If you look at history, sports have always been at the forefront — either because of creating segregation or because of eliminating it. People forget that back in the late 1800s, major league baseball made some decisions that were exclusionary to immigrants and people of color. And to showcase some of the pioneers in the fight against racism in sports, people talk about Jesse Owens — especially in relation to the 2016 biopic film called and about the famous Jackie Robinson .
I think personally, during my time as a Georgia Tech student-athlete, there was always an inherent understanding of balancing academic and athletic performance and community service — there’s no reason why you can’t achieve at both. I strongly believe that if you can compete in athletics at the collegiate level, then you can graduate from college — which is a narrative that is particularly poignant in communities of color. And this is why I ultimately chose to come to Georgia Tech, because I could pursue both academics and athletics. As a student-athlete, you learn how to give your best. You learn how to be creative and innovative. You learn how to not back down and how to keep pushing, even though it may not have been successful the first time. These are all lessons in resilience that are applicable in the business world and in social impact work.
What are you the most excited about in your new role with ILSI?
First, I am looking forward to learning more about ILSI’s existing programs, and planned initiatives with a specific focus on leadership and impact around the topics of social justice, anti-racism, inclusion, and equity. Second, I am looking forward to building from this and creating partnerships between ILSI and like-minded organizations and leaders within Atlanta to further advance this social impact work. I look forward to sharing my personal and professional insights to help us move forward. One of the very exciting things I’ve already started doing is just sitting in on Student Government Association (SGA), student-athlete, faculty, and student-parent meetings to listen to different perspectives on what is affecting black Georgia Tech students in this current climate. I’ve admired the work that the ILSI team has done, and I am honored to be asked to help however I can. I’ve done my pushups, sit-ups, agilities, ran my laps, and the research. So, I’m ready for the challenge to continue growing this racial equity work within our community.
Reflecting on this historic time that we’re living through, what would be your call to action for those who are seeking to sustainably address racism in their institutions and organizations?
When I have people say to me, “Wow, what’s going on in Atlanta? You are always in the news and you have got this going on or you have got that going on” particularly has it relates to social movements and racial equity; I ask them three reflective questions. I say, “So are you asking these things because they have never happened or are not happening where you are from?” They usually say that they are not sure or that they do not think so. In response, I usually encourage them to become informed about inequities that exist in their cities and communities since they are a pervasive thread through society. My second question is, “are you saying that your city has had similar experiences or challenges and that they’ve been resolved and are no longer happening anymore?” That is usually met with answers such as “well, no, not really”. Thirdly, I ask “are you fascinated about the occurrence of what’s happening in Atlanta or are you fascinated about how it’s being addressed?” With CNN being based here, the happenings of our city are often highly reported, which makes it easy for people to point out flaws or ridicule while also keeping life at an arm’s length and not really paying attention to the realities that are occurring in their own cities, organizations, communities. And related to this, I think that in many respects, Georgia Tech and ILSI, in particular, can be like a mustard seed. We can help this seed to bloom as an incubator not only for academic prowess but also for social impact, collective action, sustainable results, and transformative partnerships. Those working with Georgia Tech students are making diamonds — brilliant, unique, and resilient people — and you can’t make diamonds without pressure. So let us rise to that challenge now as our city and campus have in the past.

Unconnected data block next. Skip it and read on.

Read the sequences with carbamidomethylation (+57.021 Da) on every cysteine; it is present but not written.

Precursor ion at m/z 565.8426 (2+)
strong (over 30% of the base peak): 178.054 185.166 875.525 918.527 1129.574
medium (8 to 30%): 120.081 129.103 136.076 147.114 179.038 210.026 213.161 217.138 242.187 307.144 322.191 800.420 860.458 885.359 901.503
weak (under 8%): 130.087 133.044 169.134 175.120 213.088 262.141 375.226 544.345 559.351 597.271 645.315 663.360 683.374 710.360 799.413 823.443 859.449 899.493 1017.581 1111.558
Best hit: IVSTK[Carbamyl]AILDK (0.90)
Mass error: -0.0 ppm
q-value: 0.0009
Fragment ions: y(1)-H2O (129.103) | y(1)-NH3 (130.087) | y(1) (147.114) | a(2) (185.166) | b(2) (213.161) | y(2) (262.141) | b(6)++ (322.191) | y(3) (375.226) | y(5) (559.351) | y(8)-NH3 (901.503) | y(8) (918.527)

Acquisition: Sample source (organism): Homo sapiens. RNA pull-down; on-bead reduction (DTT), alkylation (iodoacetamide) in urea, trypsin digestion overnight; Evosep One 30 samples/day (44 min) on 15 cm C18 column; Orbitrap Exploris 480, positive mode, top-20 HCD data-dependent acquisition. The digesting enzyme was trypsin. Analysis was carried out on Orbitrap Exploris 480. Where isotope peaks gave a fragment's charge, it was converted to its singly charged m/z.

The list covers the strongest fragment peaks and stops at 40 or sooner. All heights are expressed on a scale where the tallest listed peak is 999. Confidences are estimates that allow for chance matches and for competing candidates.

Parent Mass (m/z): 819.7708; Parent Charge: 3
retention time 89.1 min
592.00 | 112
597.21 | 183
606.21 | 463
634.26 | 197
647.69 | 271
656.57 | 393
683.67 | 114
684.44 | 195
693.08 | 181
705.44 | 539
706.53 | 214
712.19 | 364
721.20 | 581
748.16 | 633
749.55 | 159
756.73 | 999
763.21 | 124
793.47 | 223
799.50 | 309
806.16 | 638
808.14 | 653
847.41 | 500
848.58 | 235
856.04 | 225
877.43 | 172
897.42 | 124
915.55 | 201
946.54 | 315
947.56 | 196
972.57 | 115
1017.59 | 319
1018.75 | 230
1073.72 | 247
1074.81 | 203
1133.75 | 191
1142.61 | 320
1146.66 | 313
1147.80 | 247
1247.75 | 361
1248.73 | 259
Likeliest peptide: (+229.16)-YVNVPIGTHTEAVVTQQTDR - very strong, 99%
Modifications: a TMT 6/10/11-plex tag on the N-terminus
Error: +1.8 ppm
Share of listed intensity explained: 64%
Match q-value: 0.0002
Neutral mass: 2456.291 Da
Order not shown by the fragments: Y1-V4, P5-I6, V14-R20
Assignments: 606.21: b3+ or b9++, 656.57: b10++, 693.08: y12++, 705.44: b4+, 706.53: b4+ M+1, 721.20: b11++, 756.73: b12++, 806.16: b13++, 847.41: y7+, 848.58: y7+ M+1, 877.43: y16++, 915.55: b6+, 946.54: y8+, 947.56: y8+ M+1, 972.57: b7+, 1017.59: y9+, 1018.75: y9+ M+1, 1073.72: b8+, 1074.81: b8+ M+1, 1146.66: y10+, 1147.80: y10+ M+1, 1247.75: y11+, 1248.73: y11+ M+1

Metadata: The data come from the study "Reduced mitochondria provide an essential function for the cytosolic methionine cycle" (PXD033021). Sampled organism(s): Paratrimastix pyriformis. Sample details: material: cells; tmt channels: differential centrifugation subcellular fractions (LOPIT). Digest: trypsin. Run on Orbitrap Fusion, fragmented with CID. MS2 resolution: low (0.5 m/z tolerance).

We welcome Chuck to the ILSI family and look forward to his leadership in the areas of our racial and social justice work!
Originally published at https://www.scheller.gatech.edu on September 14, 2020.